This afternoon a very last minute text flashed around cell phone data grids inviting the unsuspecting to a pre-screening of the to-be-released-Friday continuation of the 1982 cult film Tron. I was one of the fortunate ones graced to go see it. In Imax 3D.
Edit: Per Shamisen request
Spoiler Warning: The storyline is too generic not to spoil it easily, so I gave up trying not to. If you want to be 'surprised' by the plot when/if you see the movie then stop right here and don't read any further. This is the only warning you're getting.
Tron (1982) lead us into the idea that your Tandy computer actually held within it a digital mini-city where electrons speeding along their copper and gold grids were actually neon highlight edgings to building and accents to the inhabitants. The story (as unique as it was) followed Kevin Flynn (Jeff Bridges), an edgy programmer along his light bending ride into the world of programs. His eye candy digital dream took a rather simple storyline, a dark room, Styrofoam and some neon-pre-cell-shading-era edgings and left you with the feeling that you had seen something truly futuristic. That worked for 1982.
Now almost 30 years later circa 2010 we get a sequel to that cult favorite in the form of Tron: Legacy.
You would think that trying to make a sequel to a movie utilizing some of the same actors from the original after 30 years would be tantamount to trying to use a Atrari 2600 to CG render Final Fantasy Advent Children in real time. But you'd be wrong.
Tron Legacy is a beautiful CG homage to the 1982 Classic film that plays close to its roots. And that’s both the strength for the nostalgia and the problem that plagues this sequel. Good or bad, there are metric F-tons worth of references to the original film. The opening scene where a slightly older Kevin Flynn is tucking his young son Sam in for the night is shown in a Tron Otaku's dream bedroom. And while key catch phrases are of course rampant; the “Now that’s a big door” is used to no one's surprise (or reaction). Surprisingly there is also a War Games-ish catchphrase used also to a non-audience reaction.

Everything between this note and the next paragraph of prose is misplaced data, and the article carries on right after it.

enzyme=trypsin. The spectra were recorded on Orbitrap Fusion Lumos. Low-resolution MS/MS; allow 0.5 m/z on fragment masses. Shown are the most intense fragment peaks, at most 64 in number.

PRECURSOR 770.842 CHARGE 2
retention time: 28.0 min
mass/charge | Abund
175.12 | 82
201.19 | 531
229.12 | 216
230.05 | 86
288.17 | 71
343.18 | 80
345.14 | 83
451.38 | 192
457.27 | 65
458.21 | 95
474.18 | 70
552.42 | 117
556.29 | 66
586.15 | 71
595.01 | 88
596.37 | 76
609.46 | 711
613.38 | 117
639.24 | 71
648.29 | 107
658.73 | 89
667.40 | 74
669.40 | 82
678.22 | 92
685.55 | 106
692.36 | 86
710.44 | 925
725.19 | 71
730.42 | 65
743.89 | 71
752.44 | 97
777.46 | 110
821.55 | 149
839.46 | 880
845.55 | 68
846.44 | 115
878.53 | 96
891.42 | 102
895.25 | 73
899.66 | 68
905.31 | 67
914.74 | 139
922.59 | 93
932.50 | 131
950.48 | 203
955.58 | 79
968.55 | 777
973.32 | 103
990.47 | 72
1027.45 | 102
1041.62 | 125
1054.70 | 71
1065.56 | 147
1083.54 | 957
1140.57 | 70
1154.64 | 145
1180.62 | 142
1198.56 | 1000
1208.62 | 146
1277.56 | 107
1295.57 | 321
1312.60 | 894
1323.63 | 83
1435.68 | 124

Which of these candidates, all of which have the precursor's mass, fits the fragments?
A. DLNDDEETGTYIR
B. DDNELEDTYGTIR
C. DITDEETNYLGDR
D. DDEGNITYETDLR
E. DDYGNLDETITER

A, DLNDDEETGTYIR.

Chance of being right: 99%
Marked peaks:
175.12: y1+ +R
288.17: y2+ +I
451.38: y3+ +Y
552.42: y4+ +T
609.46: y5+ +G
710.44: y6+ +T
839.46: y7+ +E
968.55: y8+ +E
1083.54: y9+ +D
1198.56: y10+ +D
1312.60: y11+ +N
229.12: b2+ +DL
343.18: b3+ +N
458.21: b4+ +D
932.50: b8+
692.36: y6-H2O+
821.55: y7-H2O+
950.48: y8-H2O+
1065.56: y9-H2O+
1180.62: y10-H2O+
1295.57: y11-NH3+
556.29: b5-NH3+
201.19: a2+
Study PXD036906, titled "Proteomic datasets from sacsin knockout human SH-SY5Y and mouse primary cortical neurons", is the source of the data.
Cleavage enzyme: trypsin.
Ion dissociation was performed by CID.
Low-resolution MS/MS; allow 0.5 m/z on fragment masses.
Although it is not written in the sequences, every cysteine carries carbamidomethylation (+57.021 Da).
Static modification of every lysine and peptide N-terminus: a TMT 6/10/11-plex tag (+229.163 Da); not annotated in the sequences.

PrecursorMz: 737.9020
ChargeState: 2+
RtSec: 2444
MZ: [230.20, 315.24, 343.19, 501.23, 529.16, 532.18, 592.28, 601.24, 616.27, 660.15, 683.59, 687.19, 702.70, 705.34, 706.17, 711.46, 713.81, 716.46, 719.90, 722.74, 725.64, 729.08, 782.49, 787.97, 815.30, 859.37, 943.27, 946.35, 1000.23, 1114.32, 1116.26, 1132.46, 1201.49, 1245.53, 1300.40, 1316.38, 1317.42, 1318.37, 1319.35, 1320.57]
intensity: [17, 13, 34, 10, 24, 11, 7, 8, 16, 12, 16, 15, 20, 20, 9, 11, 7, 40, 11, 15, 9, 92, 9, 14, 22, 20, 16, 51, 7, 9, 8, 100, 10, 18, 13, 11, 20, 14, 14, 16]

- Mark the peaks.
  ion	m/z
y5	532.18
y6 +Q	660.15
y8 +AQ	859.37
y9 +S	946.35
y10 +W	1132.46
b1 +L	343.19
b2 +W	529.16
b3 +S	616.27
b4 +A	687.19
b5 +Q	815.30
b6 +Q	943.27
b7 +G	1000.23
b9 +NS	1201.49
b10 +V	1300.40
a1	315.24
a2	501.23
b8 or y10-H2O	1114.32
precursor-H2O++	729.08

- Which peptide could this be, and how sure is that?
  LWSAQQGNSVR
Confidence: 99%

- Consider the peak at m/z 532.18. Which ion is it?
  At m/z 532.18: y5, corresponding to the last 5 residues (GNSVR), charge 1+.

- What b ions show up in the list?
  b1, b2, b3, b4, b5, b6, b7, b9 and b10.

As for the strengths of the film. The CG is inky slick while smoothly done, and enough can't be said about the CG youthful enhanced performance of Jeff Bridges counter role 'Clue'. Its easy enough to digitally age a youthful person into a much older version of themselves but to see it done in reverse and done so well is a stroke of finesse. Follow that up with sleek redesigns of the many vehicles with a couple of new ones added in for fun and you have the foundation for something awe-inspiring.
For the weaknesses. The plot. Its frankly too easily generic. Just watch the commercials and use about 10 seconds to imagine the rest of the story and Voila! You just seen Tron Legacy. I'm not kidding. Yet to really get the feeling something is wrong you need to actually watch the film to notice the plot holes. While there are subtle reasons for some of the 'WTF' moments there really shouldn’t have been a need to add those elements into the Tron universe. Explanations in a few, but first a quick spoiler list summary of the plot.
This is the beginning of problems with the plot. Sadly it appears the writers took this route to give reason why Jeff Bridges 'user' program looks so much older than his Clue counter part since being human would mean that aging still affected them normally. But things get worse after Flynn explains to Sam that hours on the grid are but minutes to the real world. The problem here? Well if this time scale is indeed true, then after 10 plus years or so of being stuck in the grid shouldn't Flynn have died quite a while ago from old age? If you follow the logic that one hour grid time is one minute real time then one full year real time would be 60 years grid time. Flynn was in the grid several real time years.